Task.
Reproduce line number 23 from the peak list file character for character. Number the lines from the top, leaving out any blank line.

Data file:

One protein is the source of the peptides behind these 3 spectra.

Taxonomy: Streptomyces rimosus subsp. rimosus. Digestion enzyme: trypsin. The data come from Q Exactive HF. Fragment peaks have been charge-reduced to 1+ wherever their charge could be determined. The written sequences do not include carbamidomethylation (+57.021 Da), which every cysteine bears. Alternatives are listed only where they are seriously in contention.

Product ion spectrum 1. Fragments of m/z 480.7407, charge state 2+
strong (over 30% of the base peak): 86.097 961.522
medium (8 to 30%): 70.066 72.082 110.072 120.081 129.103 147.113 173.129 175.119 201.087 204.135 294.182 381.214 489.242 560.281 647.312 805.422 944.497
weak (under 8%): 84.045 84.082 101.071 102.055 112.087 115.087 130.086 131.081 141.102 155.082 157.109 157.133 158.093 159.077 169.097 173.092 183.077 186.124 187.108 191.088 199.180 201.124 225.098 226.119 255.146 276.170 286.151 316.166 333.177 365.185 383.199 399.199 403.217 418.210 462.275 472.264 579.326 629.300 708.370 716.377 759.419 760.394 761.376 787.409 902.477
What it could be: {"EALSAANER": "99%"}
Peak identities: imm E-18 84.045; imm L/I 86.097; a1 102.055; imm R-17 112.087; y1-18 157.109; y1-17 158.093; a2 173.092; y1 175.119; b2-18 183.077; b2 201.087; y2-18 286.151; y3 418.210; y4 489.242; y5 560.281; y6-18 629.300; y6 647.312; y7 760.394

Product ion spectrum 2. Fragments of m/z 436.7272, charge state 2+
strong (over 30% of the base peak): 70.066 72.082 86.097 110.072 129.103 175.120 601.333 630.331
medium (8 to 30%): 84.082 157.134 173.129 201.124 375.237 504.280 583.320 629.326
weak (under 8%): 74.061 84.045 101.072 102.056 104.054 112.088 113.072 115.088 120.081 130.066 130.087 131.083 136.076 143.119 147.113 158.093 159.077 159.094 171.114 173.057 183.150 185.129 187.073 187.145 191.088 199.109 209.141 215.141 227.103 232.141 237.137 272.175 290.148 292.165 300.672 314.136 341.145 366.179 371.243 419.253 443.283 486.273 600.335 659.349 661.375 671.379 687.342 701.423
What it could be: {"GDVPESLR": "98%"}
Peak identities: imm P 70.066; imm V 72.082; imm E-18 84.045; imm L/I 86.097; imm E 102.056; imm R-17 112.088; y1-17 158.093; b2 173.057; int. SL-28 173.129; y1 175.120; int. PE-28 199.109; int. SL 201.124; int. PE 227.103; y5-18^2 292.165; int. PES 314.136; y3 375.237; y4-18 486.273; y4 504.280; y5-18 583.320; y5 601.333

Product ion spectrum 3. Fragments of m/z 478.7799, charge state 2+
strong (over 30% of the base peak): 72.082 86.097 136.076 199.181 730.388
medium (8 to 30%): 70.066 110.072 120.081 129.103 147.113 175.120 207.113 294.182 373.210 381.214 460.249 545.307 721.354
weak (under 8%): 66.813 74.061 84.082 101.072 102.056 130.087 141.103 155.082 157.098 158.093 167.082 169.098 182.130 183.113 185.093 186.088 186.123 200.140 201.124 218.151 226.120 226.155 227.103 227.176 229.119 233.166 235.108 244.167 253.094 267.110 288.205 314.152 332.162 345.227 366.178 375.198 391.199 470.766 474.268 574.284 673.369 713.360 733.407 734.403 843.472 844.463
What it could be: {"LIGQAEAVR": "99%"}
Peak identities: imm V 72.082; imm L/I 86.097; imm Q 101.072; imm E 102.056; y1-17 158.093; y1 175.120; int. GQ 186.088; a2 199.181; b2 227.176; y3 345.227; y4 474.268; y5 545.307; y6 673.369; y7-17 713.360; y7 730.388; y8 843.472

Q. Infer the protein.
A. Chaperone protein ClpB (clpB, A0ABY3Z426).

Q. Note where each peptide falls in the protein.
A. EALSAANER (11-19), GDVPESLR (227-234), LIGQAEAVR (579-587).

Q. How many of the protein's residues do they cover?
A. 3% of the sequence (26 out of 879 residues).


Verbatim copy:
Q. Note where each peptide falls in the protein.